Aim A hierarchical framework is presented for modelling the spatial distribution of terrestrial vertebrate animals. Location The location of the study is the montane ash forests of the Central Highlands of Victoria, south‐eastern Australia. Methods The framework is illustrated using as a case study the distribution of Leadbeater’s Possum (Gymnobelideus leadbeateri McCoy, 1867, (Marsupialia: Petauridae)), a small arboreal marsupial. The framework is based upon quantifying the environmental response of a species in terms of a five‐level environmental hierarchy defined by scales (global‐, meso‐, topo‐, micro‐ and nano‐scales) that represent natural breaks in the distribution and availability of the primary environmental resources. Animal response is examined in terms of a species’ distribution as observed in four biological units (the species in toto, meta‐population/population, group/colony, and individual organism). We define the spatial occurrence and abundance of the target species in each of these units as its ‘distributional behaviour’. Results Predictions of the potential spatial distribution of Leadbeater’s Possum are presented at meso‐, topo‐, micro‐ and nano‐scales. These spatial predictions utilize Geographical Information System (GIS)‐based spatial models of long term mean monthly climate and terrain‐modified surface radiation, together with vegetation cover and individual tree attributes from air‐photo interpretation and field survey. Main conclusions Ideally, species’ responses at each level in the environmental hierarchy should be empirically derived using statistical models based on field observation of a species’ distribution and abundance. Spatial modelling of species’ responses becomes problematic at finer scales because of the lack of suitable environmental data. The key characteristics of the modelling framework are generic, but the influence of additional scales and processes will be important in other ecosystems and species.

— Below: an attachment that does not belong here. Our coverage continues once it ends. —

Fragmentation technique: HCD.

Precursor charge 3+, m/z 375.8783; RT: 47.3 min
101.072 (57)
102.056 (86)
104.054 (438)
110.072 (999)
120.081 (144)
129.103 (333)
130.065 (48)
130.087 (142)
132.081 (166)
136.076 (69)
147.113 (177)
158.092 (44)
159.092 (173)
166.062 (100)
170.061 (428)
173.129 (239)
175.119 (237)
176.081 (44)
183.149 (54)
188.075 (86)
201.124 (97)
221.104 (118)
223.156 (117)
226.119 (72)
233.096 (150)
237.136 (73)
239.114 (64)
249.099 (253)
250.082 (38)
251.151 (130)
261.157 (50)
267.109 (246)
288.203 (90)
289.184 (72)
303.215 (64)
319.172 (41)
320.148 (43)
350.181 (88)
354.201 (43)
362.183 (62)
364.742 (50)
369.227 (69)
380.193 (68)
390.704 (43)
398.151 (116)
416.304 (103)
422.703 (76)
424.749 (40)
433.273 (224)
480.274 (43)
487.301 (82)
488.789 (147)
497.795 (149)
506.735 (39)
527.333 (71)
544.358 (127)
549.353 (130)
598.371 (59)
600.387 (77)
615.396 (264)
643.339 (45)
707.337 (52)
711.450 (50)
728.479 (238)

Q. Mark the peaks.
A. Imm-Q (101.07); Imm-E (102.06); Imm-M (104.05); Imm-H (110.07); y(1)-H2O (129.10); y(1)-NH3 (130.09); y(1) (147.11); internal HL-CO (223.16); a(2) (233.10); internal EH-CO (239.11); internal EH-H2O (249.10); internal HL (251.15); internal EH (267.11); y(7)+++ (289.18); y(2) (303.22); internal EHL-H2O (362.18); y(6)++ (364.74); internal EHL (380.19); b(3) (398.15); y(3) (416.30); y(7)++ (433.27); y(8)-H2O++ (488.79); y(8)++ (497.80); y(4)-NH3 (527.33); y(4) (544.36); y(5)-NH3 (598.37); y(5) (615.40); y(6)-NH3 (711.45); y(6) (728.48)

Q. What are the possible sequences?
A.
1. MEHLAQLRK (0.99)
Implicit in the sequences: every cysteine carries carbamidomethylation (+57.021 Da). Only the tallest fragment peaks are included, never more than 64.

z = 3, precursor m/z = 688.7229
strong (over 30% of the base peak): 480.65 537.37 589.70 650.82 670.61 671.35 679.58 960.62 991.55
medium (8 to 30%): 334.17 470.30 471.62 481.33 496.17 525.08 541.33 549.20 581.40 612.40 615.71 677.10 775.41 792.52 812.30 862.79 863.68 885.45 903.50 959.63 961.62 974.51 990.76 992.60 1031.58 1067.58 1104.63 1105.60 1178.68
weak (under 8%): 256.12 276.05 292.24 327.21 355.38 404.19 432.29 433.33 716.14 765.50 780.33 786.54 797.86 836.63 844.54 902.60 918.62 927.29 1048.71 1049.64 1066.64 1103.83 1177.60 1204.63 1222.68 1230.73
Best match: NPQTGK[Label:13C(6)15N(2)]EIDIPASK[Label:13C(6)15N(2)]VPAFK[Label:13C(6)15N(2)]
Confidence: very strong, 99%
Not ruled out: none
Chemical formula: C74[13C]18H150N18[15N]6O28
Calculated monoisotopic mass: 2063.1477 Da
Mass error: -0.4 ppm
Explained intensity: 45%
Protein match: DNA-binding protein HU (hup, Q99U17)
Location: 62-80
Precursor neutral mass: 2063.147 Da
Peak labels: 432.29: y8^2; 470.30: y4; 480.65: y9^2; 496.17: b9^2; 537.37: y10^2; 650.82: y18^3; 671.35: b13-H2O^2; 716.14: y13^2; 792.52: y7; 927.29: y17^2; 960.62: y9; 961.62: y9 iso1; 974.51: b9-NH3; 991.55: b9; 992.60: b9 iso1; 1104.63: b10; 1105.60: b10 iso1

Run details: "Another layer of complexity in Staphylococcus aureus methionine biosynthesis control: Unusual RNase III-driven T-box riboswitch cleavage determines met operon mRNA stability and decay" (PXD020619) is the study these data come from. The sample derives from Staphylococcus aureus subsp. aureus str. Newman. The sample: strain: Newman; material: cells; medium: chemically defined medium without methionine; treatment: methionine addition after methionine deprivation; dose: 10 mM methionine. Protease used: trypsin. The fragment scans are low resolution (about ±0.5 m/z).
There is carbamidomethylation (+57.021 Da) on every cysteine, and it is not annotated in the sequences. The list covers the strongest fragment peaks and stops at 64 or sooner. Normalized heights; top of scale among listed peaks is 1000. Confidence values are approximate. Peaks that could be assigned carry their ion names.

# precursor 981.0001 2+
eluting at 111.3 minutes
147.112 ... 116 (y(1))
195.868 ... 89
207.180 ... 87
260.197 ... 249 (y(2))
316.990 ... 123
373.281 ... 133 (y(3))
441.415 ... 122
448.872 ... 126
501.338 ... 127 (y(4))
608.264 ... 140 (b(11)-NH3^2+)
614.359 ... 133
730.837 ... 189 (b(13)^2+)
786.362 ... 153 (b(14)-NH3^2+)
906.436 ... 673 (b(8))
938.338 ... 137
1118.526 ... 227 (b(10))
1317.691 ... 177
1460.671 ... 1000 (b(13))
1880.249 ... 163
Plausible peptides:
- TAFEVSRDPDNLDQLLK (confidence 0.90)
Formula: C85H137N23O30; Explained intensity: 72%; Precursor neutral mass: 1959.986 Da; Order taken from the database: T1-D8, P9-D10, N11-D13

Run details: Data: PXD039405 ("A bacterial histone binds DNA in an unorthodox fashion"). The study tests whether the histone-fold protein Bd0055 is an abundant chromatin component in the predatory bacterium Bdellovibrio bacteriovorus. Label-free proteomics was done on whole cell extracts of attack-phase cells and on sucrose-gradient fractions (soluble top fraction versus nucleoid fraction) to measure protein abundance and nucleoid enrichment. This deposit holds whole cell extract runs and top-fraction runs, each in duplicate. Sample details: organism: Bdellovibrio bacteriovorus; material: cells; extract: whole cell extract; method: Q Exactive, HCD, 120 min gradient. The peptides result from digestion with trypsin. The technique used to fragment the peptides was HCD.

Journal

Journal of BiogeographyWiley

Published: Sep 1, 2001

References

  • Precipitation recycling in the Amazon Basin
    Eltahir, Eltahir; Bras, Bras
  • TAPES‐G: a grid‐based terrain analysis program for the environmental sciences
    Gallant, Gallant; Wilson, Wilson
  • Spatial autocorrelation in California land birds
    Koenig, Koenig
  • Ecological principles for the design of wildlife corridors
    Lindenmayer, Lindenmayer; Nix, Nix
  • Factors affecting stand structure in forests – are there climatic and topographic determinants ?
    Lindenmayer, Lindenmayer; Mackey, Mackey; Mullins, Mullins; McCarthy, McCarthy; Gill, Gill; Cunningham, Cunningham; Donnelly, Donnelly
  • A comparison of two statistical methods for spatial interpolation of Canadian monthly mean climate data
    Price, Price; Mckenney, Mckenney; Nalder, Nalder; Hutchinson, Hutchinson; Kesteven, Kesteven
  • EROS: a grid‐based program for estimating spatially distributed erosion indices
    Wilson, Wilson; Gallant, Gallant

You’re reading a free preview. Subscribe to read the entire article.


DeepDyve is your
personal research library

It’s your single place to instantly
discover and read the research
that matters to you.

Enjoy affordable access to
over 18 million articles from more than
15,000 peer-reviewed journals.

All for just $49/month

Explore the DeepDyve Library

Search

Query the DeepDyve database, plus search all of PubMed and Google Scholar seamlessly

Organize

Save any article or search result from DeepDyve, PubMed, and Google Scholar... all in one place.

Access

Get unlimited, online access to over 18 million full-text articles from more than 15,000 scientific journals.

Your journals are on DeepDyve

Read from thousands of the leading scholarly journals from SpringerNature, Elsevier, Wiley-Blackwell, Oxford University Press and more.

All the latest content is available, no embargo periods.

See the journals in your area

DeepDyve

Freelancer

DeepDyve

Pro

Price

FREE

$49/month
$360/year

Save searches from
Google Scholar,
PubMed

Create folders to
organize your research

Export folders, citations

Read DeepDyve articles

Abstract access only

Unlimited access to over
18 million full-text articles

Print

20 pages / month

PDF Discount

20% off